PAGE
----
Who knows, maybe these techniques are already in use by some intelligence services worldwide. That is probably the reason we never hear about it. Maybe the person sitting next to you on the plane is not just the business traveler he pretends to be.

Matthias Wilson / 24.10.2018

Strava als Ermittlungstool

Strava, ein Soziales Netzwerk zum Tracking sportlicher Aktivitäten mittels Wearables,  war in der Vergangenheit in Verruf geraten, weil aus seiner Globalen Heatmap anhand der aggregierten Aktivitäten der Nutzer unzählige militärische Basen, Patrouillenwege sowie geheime Einrichtungen diverser Nachrichtendienste abgelesen werden konnten. In die Heatmap hineingezoomt, gelangte man sogar zu den Profilen der einzelnen Sportler. OPSEC sieht anders aus.

Der Aufschrei war groß, etliche Militärs erwogen kurzerhand ein generelles Verbot der Fitness-Tracker. Strava reagierte umgehend, aktualisierte die Heatmap und verpflichtete sich, „die Privatsphäre unserer Sportler zu respektieren und eventuelle Bedenken bezüglich der Sensibilität einzelner Informationen zu adressieren“.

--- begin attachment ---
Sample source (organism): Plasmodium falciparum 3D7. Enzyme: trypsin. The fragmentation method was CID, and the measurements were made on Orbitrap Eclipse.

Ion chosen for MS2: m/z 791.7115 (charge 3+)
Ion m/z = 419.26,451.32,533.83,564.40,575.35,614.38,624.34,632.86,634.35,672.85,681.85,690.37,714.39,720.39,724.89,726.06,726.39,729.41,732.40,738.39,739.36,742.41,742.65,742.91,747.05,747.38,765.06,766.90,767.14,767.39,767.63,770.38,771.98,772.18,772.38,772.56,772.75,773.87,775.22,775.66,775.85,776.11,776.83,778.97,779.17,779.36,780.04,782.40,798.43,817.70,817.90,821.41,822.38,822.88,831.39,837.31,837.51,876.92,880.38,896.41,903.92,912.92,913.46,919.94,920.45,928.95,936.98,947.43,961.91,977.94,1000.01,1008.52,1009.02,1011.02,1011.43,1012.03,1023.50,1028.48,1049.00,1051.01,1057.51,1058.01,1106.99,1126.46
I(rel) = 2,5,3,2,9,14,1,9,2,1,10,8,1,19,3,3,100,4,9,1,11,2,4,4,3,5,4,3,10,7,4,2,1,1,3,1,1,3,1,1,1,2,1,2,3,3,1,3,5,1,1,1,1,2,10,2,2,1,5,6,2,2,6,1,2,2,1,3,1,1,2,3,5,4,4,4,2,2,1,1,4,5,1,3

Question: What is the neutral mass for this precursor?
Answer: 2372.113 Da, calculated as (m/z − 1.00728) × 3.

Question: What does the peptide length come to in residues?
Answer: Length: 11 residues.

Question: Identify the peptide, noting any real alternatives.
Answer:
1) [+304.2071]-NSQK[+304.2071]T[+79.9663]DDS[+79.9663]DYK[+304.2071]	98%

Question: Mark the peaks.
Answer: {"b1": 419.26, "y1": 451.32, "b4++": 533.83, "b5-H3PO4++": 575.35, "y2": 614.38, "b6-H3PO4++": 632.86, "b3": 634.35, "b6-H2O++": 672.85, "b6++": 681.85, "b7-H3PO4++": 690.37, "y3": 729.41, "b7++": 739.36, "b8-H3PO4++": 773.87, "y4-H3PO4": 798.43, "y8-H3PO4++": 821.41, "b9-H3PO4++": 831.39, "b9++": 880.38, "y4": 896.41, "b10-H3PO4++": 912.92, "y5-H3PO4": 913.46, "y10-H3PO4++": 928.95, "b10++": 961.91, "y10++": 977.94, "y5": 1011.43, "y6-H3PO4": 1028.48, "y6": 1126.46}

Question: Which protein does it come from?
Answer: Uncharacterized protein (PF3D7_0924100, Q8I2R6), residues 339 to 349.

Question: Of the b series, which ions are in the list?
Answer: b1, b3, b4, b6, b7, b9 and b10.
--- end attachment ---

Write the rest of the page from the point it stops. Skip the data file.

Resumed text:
Doch auch nach der Aktualisierung der Heatmap, lassen sich aus den von Strava veröffentlichten Daten sensible Informationen gewinnen. Strava selbst weist auf seiner Webseite explizit darauf hin, dass trotz eingeschalteter Erweiterter Privatsphäre „Aktivitäten immer noch an öffentlichen Orten wie dem Flyby, Gruppenaktivitäten und in Segmenten sowie in öffentlichen Clubs und Herausforderungs-Bestenlisten sichtbar sind.“ Im Klartext heißt das, über die Segmentbestenlisten gelangt man zu den Namen und Profilen der einzelnen Sportler.

Wie lässt sich diese Erkenntnis nun für Ermittlungen verwenden?

Stellen wir uns folgendes Szenario vor: Am sogenannten Amphibientümpel im Forstenrieder Park südwestlich von München wird am 18.07.2017 eine unbekannte Männerleiche gefunden. Anhand der gefundenen Spuren lässt sich mit Sicherheit sagen, dass das Opfer am späteren Fundort getötet wurde. Durch die Obduktion kann der Tatzeitraum relativ genau eingegrenzt werden: am späten Nachmittag des 16.07.2017.